55 Ventricular Filling - 3 phases
Rapid ventricular filling - AV valves first open pressure Diastasis - sustained lower pressure, venous return Filling completed by atrial systole Heart sound S3 may occur

56 Major Events of Cardiac Cycle
Quiescent period Ventricular filling Isovolumetric contraction Ventricular ejection Isovolumetric relaxation

57 Events of the Cardiac Cycle

58 Rate of Cardiac Cycle Atrial systole, 0.1 sec
Ventricular systole, 0.3 sec Quiescent period, 0.4 sec Total 0.8 sec, heart rate 75 bpm

59 Ventricular Volume Changes at Rest
End-systolic volume (ESV) ml Passively added to ventricle during atrial diastole ml Added by atrial systole ml End-diastolic volume (EDV) ml Stroke volume (SV) ejected by ventricular systole ml End-systolic volume (ESV) ml Both ventricles must eject same amount of blood

60 Unbalanced Ventricular Output

61 Unbalanced Ventricular Output

62 Cardiac Output (CO) Amount ejected by each ventricle in 1 minute
CO = HR x SV Resting values, CO = 75 beats/min x70 ml/beat = 5,250 ml/min, usually about 4 to 6L/min Vigorous exercise  CO to 21 L/min for fit person and up to 35 L/min for world class athlete Cardiac reserve: difference between a persons maximum and resting CO  with fitness,  with disease

63 Heart Rate Measured from pulse
Infants have HR of 120 beats per minute or more Young adult females avg bpm Young adult males avg. 64 to 72 bpm HR rises again in the elderly Tachycardia: persistent, resting adult HR > 100 stress, anxiety, drugs, heart disease or  body temp. Bradycardia: persistent, resting adult HR < 60 common in sleep and endurance trained athletes ( SV)

64 Chronotropic Effects Positive chronotropic agents  HR and negative chronotropic agents  HR Cardiac center of medulla oblongata an autonomic control center with 2 neuronal pools: a cardioacceleratory center (sympathetic), and a cardioinhibitory center (parasympathetic)

65 Sympathetic Nervous System
Cardioacceleratory center stimulates sympathetic cardiac accelerator nerves to SA node, AV node and myocardium these nerves secrete norepinephrine, which binds to -adrenergic receptors in the heart (+ chronotropic effect) CO peaks at HR of 160 to 180 bpm Sympathetic n.s. can  HR up to 230 bpm, (limited by refractory period of SA node), but SV and CO  (less filling time)

66 Parasympathetic Nervous System
Cardioinhibitory center stimulates vagus nerves right vagus nerve - SA node left vagus nerve - AV node secrete ACH (acetylcholine), binds to muscarinic receptors opens K+ channels in nodal cells, hyperpolarized, fire less frequently, HR slows down vagal tone: background firing rate holds HR to sinus rhythm of 70 to 80 bpm severed vagus nerves - SA node fires at intrinsic rate-100bpm maximum vagal stimulation  HR as low as 20 bpm

67 Inputs to Cardiac Center
Higher brain centers affect HR sensory and emotional stimuli - rollercoaster, IRS audit cerebral cortex, limbic system, hypothalamus Proprioceptors inform cardiac center about changes in activity, HR  before metabolic demands arise Baroreceptors pressure sensors in aorta and internal carotid arteries send continual stream of signals to cardiac center if pressure drops, signal rate drops, cardiac center  HR if pressure rises, signal rate rises, cardiac center  HR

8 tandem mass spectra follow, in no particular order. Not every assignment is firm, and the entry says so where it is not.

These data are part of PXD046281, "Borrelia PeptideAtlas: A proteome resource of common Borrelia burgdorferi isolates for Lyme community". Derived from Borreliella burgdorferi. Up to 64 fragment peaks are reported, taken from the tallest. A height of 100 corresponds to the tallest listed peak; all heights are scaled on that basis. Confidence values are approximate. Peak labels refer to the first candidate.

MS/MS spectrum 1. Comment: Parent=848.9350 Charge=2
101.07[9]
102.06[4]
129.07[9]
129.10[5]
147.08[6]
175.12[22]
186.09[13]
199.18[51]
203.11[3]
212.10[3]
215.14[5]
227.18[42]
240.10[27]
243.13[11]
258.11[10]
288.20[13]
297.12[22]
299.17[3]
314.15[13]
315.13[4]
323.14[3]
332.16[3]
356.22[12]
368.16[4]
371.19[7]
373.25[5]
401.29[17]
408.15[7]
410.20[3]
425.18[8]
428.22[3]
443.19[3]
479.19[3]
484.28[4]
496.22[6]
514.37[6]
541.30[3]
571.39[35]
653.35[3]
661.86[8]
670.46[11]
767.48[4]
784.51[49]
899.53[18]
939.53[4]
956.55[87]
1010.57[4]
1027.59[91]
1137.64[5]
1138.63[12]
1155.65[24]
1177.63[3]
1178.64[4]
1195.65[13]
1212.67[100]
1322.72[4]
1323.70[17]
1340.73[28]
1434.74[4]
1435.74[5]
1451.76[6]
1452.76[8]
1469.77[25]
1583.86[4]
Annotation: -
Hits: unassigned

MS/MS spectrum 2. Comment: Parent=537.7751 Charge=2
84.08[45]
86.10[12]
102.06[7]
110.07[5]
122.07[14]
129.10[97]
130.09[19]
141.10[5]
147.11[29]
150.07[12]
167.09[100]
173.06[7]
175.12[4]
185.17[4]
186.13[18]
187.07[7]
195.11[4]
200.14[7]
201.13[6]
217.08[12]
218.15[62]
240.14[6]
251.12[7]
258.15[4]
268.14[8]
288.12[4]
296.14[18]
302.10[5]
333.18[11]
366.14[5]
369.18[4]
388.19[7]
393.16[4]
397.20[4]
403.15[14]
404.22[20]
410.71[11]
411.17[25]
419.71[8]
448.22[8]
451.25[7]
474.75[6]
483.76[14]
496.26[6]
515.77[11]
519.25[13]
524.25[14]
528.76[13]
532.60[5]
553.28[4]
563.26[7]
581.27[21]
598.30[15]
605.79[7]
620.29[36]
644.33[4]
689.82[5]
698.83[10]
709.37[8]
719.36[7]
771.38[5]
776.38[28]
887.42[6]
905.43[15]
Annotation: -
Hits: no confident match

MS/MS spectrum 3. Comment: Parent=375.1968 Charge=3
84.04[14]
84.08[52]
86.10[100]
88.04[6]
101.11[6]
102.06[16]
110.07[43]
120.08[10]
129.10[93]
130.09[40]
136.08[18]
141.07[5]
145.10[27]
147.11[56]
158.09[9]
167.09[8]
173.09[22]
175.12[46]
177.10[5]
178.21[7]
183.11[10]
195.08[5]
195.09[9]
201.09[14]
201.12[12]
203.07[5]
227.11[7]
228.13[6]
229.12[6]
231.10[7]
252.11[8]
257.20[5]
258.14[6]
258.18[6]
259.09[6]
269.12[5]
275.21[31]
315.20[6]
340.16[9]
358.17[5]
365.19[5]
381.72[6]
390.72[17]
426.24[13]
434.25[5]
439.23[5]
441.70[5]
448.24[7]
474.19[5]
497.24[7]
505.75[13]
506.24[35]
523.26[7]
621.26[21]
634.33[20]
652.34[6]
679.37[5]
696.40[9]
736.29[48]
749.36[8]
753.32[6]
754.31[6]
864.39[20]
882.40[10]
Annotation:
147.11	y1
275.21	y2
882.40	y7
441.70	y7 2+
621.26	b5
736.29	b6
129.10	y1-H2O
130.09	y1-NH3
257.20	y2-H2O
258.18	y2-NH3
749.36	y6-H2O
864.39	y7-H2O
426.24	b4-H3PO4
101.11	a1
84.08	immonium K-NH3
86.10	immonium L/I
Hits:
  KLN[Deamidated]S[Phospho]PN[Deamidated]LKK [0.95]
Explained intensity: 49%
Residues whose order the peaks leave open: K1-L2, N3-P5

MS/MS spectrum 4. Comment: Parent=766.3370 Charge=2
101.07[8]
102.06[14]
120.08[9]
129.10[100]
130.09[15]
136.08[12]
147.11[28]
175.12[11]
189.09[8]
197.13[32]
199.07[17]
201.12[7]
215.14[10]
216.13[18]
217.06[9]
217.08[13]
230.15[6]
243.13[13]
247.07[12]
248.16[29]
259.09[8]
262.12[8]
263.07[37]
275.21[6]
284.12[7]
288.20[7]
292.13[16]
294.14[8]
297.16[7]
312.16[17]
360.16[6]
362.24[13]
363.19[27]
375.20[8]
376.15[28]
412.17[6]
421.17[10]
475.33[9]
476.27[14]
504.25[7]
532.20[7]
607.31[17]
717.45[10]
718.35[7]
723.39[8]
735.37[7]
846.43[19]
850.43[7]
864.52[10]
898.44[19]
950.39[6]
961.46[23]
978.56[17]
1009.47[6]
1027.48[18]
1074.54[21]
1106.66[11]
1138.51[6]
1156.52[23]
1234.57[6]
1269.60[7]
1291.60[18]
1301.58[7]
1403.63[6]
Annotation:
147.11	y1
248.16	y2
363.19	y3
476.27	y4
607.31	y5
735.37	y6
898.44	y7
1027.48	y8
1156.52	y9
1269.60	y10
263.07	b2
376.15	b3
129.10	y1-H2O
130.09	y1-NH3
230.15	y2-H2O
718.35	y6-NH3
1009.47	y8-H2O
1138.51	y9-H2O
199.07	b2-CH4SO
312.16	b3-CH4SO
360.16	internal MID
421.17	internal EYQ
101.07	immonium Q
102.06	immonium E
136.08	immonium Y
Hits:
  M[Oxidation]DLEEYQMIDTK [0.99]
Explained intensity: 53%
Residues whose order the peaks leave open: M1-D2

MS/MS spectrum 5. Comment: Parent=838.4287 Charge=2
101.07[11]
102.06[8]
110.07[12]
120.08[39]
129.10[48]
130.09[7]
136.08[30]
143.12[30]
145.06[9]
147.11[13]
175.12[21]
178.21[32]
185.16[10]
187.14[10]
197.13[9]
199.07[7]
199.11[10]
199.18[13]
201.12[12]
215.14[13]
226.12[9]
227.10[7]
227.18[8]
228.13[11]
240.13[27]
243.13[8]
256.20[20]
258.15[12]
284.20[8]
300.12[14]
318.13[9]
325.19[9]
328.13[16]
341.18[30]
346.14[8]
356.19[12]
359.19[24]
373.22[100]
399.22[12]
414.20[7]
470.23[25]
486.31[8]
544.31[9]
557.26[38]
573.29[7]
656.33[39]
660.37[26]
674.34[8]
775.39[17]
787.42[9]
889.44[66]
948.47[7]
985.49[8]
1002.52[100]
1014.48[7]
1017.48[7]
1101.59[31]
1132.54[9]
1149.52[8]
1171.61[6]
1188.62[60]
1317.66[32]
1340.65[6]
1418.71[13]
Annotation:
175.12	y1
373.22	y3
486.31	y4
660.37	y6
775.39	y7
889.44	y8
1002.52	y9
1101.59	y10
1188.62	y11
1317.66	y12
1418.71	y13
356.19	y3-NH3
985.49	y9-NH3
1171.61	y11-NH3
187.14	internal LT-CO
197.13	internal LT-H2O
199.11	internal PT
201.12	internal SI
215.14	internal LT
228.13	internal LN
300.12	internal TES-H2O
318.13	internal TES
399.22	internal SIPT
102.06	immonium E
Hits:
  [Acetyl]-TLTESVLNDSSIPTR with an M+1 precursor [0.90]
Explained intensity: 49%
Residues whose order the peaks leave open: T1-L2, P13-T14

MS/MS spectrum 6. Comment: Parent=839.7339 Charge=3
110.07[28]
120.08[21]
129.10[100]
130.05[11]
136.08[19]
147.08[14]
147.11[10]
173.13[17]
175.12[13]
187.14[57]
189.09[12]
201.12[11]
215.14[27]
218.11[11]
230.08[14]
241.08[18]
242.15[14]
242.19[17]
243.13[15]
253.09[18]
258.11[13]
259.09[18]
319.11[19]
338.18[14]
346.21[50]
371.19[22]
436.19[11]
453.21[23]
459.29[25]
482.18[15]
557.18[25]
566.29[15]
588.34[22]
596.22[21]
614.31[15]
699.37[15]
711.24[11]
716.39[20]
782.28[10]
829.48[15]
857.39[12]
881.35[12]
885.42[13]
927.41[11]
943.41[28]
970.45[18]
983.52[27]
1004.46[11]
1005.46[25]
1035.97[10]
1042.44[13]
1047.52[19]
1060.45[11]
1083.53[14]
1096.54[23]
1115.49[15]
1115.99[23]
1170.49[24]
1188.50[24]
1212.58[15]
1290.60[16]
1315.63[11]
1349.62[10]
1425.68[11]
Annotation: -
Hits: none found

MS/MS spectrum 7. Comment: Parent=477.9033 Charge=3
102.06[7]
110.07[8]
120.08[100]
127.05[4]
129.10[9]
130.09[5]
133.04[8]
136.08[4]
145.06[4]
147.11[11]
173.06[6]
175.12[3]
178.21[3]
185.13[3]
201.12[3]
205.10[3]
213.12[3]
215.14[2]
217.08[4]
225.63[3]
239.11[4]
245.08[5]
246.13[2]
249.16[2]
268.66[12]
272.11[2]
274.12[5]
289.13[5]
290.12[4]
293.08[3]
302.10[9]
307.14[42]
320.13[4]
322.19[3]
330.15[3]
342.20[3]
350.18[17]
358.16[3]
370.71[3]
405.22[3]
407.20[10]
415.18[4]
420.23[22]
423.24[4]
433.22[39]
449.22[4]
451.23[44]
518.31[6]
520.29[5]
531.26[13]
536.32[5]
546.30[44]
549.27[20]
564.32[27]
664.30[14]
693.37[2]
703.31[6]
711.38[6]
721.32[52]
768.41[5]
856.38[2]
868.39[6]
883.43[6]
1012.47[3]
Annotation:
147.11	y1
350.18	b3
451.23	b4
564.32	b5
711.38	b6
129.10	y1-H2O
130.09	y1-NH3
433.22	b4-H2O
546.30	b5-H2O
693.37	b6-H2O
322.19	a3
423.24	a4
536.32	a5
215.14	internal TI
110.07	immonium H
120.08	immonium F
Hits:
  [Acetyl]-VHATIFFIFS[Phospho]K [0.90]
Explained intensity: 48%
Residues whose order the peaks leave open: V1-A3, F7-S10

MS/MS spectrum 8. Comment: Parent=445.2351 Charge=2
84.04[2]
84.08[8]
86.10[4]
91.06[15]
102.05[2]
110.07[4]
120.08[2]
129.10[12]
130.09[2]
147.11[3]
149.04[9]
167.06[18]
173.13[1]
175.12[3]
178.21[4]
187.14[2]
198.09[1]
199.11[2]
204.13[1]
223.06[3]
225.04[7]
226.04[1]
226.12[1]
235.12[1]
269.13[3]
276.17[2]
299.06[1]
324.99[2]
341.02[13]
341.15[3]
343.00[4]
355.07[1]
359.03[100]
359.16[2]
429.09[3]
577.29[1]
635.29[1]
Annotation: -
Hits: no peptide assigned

68 Inputs to Cardiac Center 2
Chemoreceptors sensitive to blood pH, CO2 and oxygen aortic arch, carotid arteries and medulla oblongata primarily respiratory control, may influence HR  CO2 (hypercapnia) causes  H+ levels, may create acidosis (pH < 7.35) Hypercapnia and acidosis stimulates cardiac center to  HR

69 Chronotropic Chemicals
Neurotransmitters - with cAMP as 2 messenger norepinephrine and epinephrine (catecholamines) are potent cardiac stimulants Drugs caffeine inhibits cAMP breakdown nicotine stimulates catecholamine secretion Hormones TH  adrenergic receptors in heart,  sensitivity to sympathetic stimulation,  HR Electrolytes - K has greatest chronotropic effects  K myocardium less excitable, HR slow and irregular  K cells hyperpolarized, requires  stimulation

70 Stroke Volume Governed by three factors:
preload, contractility and afterload  preload or contractility  SV  afterload  SV

71 Preload Amount of tension in ventricular myocardium before it contracts  preload causes  contraction strength exercise  venous return, stretches myocardium ( preload) , myocytes generate more tension during contraction,  CO matches  venous return Frank-Starling law of heart - SV EDV ventricles eject as much blood as they receive; more they are stretched ( preload) the harder they contract

72 Contractility Contraction force for a given preload
Tension caused by factors that adjust myocyte’s responsiveness to stimulation factors that  contractility are positive inotropic agents hypercalcemia, catecholamines, glucagon, digitalis factors that  contractility are negative inotropic agents hyperkalemia (K+), hypocalcemia, hypoxia, hypercapnia

73 Afterload Pressure in arteries above semilunar valves opposes opening of valves  afterload  SV any impedance in arterial circulation  afterload Continuous  in afterload (lung disease, atherosclerosis, etc.) causes hypertrophy of myocardium, may lead it to weaken and fail

74 Exercise and Cardiac Output
Effect of proprioceptors HR  at beginning of exercise due to signals from joints, muscles Effect of venous return muscular activity  venous return causes  SV  HR and  SV cause CO Effect of ventricular hypertrophy caused by sustained program of exercise  SV allows heart to beat more slowly at rest, 40-60bpm  cardiac reserve, can tolerate more exertion

75 Coronary Atherosclerosis